Crystal McAluye, coordinator of Professional Wine Studies at the CIA in California, says that the course offerings are for all types of students, even those with no prior wine education. However, for those wanting to read a little before attending a class, she suggests visiting the CIA Pro Chef website. Additionally, the Decanter website offers online quizzes to whet the appetite for more wine learning.

Online Offerings from Wine Spectator
If you’re not visiting New York or California in the near future but still want to increase your wine knowledge, the Wine Spectator School offers online education. Wine Spectator is a name immediately familiar to wine drinkers and its online school has 10 classes to help you regardless of your level of expertise. Gloria Maroti Frazee, Director of Video and Education for the magazine, says, “Each course incorporates online components (text, images, videos and quizzes), with offline components [such as] downloadable study guides, work sheets and tastings with step-by-step guides, tasting journals and tasting mats.” These are excellent online offerings that can be accessed anywhere. Once you’ve learned a particular course, you can share your knowledge with friends at your own private tasting.

The classes offered by the Wine Spectator School are also affordable. Classes are part of the online membership of Wine Spectator (joining at the basic level does not include the magazine subscription), which is very reasonable at only $7.95 a month or $49.95 a year. In addition to the courses, the online membership entitles you to several exclusive wine articles from Wine Spectator magazine. If you’re wondering how an online course can give you that “experiential” component so necessary for wine, the classes with Wine Spectator School give full lists of wine to buy so that aromas and tastes are very real.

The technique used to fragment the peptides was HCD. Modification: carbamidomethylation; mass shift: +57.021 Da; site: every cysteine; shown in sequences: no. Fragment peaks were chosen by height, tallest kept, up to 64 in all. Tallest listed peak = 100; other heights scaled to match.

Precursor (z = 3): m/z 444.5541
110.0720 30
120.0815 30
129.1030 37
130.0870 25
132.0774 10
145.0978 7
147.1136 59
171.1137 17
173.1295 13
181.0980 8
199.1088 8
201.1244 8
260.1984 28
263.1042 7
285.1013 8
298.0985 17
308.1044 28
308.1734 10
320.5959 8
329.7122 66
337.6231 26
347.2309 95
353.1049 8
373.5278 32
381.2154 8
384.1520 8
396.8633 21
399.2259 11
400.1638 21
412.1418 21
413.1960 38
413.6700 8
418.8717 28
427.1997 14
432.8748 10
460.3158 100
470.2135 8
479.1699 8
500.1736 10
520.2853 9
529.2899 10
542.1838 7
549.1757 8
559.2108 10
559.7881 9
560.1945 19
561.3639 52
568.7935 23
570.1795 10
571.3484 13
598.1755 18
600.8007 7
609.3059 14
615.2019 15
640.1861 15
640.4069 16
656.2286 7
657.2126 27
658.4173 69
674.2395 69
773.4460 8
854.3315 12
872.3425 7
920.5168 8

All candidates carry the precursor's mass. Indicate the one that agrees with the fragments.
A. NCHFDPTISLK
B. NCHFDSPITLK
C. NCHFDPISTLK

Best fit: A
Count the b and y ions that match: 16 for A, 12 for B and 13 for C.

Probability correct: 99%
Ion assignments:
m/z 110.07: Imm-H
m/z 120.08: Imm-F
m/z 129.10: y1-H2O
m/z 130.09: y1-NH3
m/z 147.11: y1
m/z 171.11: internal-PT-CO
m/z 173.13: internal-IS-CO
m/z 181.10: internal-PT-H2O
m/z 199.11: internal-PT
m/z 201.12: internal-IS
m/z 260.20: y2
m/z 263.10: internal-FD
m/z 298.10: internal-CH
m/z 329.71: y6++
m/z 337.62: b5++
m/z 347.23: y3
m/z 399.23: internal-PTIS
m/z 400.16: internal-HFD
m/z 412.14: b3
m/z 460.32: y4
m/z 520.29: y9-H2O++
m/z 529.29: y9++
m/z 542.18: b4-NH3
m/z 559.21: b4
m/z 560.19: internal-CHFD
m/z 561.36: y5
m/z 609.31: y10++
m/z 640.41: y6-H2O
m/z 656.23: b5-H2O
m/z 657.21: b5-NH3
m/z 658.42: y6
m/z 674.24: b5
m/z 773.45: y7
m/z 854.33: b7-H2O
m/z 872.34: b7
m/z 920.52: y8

Ratchet It Up in Boot Camp!
Affairs of the Vine is a versatile company involved in hosting several wine events that are excellent ways to celebrate your new found wine knowledge.  For those who are really serious, Affairs of the Vine also offers Wine Boot Camp™, an all-day experience that might leave you tired, but certainly not thirsty. According to Barbara Drady, the very personable Chief Wine Evangelist and CEO of Affairs of the Vine, this is the “fastest track” to a complete knowledge of how grapes go from the vine to the bottle. Not only will you experience some of the most beautiful, out-of-the way wineries found in California wine country, you’ll also finish the day with a wealth of knowledge and your own bottle of wine that you bottled yourself! Wine Boot Camp™ is a twelve-hour, hands-on, vineyard to cellar experience that caters to complete wine novices and actual winemakers working in the industry.  Drady says that because of the diverse make-up of the course, you can learn from the instructors and each other. She also emphasizes that the most valuable resource Affairs of the Vine’s Wine Boot Camp ™ offers is people. Because camp sizes are limited to thirty people, you’ll have ample time to develop bonds with industry professionals. If you have a question later, you simply call them up or email them. It’s your own personal connection to the wine world.